Indy’s penchant for getting into dangerous situations is a running joke, and so is the character himself: Ford starts sprinting in the first scene of Raiders and barely stops moving. The punch line, which is virtually the same in each of the first three Indiana Jones movies, is that the prize is too hot to handle. The Nazis open the Ark of the Covenant and get melted; Thuggee cult leader Mola Ram burns his hands on the Sankara Stones and plummets to his death; Walter Donovan chooses—unwisely—to sip from a bogus Holy Grail and decomposes on the spot. And, in each case, Indy’s heroism becomes inverted: He wins by being patient and humble, by sucking it up and letting go, by just averting his eyes.

Raiders is not a movie that lacks for classic moments, but its fiery climax ranks among Spielberg’s greatest sequences. Visually, the opening of the Ark rhymes with the ending of Close Encounters of the Third Kind—a gigantic light-and-sound show on a mountaintop, with all of the film’s characters gathered around to watch. But where Close Encounters aliens stood in for a kind of benevolent, New Age deity (with the Devils Tower transformed into a neon version of Burning Man), the Old Testament God unleashed in Raiders has no pity. His wrath reverses Close Encounters’ bliss-out and anticipates the vaporized corpses of War of the Worlds. In that film, Tom Cruise’s Ray Ferrier advises his daughter to close her eyes to shut out the carnage, echoing Indy’s similar order to Marion; they remain blind to the spectacle while we get our money’s worth.

It’s possible to see Raiders’ variation on the myth of Pandora’s Box as a self-reflexive commentary on the blockbusterization of American cinema—a force that, once unleashed, overwhelms and ultimately destroys any and all spectators. (Being surrounded at all times and on all sides by superhero movies can make you feel a bit like an innocent victim bound to a stake.) I wouldn’t put such sharp, double-edged satire past Spielberg, whose filmography is filled with metaphors for filmmaking and viewing—from the quixotic expeditions of Jaws to the surveillance horror of Minority Report and Munich—and yet it’s also the one place where his joyfully artificial, retrograde movie, all matte paintings and bruising stunt work, pushes past a strictly filmic frame of reference.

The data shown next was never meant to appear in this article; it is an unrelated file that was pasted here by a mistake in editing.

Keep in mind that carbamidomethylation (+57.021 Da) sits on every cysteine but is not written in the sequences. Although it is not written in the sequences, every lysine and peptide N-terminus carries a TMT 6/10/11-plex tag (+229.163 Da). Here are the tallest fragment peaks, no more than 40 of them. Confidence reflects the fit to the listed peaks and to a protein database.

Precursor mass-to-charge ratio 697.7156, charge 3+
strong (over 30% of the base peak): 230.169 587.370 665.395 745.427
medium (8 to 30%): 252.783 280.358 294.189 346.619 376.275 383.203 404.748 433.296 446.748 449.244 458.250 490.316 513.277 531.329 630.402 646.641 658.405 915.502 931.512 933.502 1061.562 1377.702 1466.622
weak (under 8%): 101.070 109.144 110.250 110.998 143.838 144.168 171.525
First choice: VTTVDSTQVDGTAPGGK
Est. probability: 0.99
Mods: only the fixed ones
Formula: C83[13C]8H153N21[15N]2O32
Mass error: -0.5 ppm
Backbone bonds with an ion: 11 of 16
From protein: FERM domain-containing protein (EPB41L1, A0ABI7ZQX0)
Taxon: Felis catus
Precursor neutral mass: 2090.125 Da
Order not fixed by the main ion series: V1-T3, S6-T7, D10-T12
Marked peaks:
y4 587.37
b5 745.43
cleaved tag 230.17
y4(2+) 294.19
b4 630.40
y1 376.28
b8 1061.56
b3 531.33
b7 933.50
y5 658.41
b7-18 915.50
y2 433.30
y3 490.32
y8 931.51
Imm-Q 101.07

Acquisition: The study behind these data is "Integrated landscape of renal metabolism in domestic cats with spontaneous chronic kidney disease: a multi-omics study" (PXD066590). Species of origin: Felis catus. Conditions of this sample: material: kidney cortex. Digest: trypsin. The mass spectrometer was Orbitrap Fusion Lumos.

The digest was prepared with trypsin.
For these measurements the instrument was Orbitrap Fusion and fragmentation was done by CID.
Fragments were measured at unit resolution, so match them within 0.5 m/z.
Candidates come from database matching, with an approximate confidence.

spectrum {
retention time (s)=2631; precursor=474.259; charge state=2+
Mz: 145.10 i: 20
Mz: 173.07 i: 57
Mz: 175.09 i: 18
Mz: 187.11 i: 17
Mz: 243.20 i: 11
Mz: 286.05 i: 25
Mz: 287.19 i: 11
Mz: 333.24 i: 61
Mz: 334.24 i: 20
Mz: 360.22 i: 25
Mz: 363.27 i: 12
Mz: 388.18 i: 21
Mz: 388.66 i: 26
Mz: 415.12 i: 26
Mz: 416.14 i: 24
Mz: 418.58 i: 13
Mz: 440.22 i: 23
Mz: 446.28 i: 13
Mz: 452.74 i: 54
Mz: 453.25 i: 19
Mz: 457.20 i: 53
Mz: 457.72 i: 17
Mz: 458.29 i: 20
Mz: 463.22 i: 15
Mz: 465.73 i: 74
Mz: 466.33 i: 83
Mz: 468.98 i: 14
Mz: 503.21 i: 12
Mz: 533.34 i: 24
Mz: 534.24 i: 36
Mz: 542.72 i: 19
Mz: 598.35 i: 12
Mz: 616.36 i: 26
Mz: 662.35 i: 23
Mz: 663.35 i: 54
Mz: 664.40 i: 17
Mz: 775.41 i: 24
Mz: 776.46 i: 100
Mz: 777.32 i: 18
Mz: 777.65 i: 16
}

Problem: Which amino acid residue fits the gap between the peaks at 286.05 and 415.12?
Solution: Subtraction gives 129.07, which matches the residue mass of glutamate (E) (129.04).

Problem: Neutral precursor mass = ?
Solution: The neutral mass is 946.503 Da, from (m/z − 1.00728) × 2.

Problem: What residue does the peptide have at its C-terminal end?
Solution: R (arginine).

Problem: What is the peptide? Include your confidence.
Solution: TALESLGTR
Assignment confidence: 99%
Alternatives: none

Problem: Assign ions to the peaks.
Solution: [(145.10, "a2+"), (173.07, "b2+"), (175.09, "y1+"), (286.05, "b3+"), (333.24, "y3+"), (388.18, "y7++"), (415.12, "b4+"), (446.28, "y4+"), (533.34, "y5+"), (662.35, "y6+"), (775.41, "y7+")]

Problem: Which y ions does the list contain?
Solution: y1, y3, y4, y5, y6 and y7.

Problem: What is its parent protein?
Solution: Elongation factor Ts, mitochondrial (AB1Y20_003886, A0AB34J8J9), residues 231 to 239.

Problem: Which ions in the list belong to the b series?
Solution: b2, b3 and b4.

In a film set in 1936, with Adolf Hitler in ascendance and World War II on the horizon, the opening of the Ark isn’t just a showstopping climax; it’s a stand-in for the real-world detonation of atomic bombs on Japan, shifting the location, targets, and meaning of the 20th century’s most apocalyptic act of violence until it signifies—powerfully and humorously—in a different manner: as a Jewish filmmaker’s act of fantastical, special-effects revenge, getting the last laugh on the Nazis and rewriting history in the process. (A double bill of Raiders and Inglourious Basterds would be revealing, not only because of how much Quentin Tarantino stole for his own ending, but because QT, the film nerd whose after-40 “maturity” has involved taking on more serious subjects than the hit men and $5 shakes of his early-’90s breakthroughs, is in many ways the new Spielberg.)

I’ve always found the very end of Raiders to be far creepier and more historically suggestive than its superficial Citizen Kane homage would indicate. The line in Alan Moore’s Watchmen describing the weaponized potential of Dr. Manhattan—“The superman exists … and he’s American”—corresponds perfectly to the sight of the Ark being filed away in some government warehouse, ready to be unpacked the next time America needs to wipe out some perceived evil empire. The atomic anxiety also provides a through line from the first and best of the Indiana Jones movies to the fourth and worst, 2008’s much-maligned The Kingdom of the Crystal Skull, which attempted to recontextualize its protagonist’s heroism by transporting him from the cynical, two-fisted ’40s to the Eisenhower era, in an America riven in equal parts by prosperity and paranoia. Yes, the scene where Indy shields himself from a nuclear test blast by hiding in a fridge is ridiculous, but the imagery is stunning, from the prefab-plastic Norman Rockwell backdrop to the shot of Ford gazing upward at a billowing mushroom cloud, as if awed and helpless in its presence.

Like many “late” Spielberg films—i.e., everything he’s made since winning his second Oscar for directing Saving Private Ryan in 1999—The Kingdom of the Crystal Skull is a mixed bag, leveraging exceptional technique against a palpable sense of obligation. While some filmmakers can phone it in with a clear conscience, Spielberg’s level of investment is always easy to peg—although “personal” doesn’t always mean “good” (see: Hook)and the attempt to rekindle Raiders’ central romance between Indy and Karen Allen’s Marion Ravenwood doesn’t quite spark.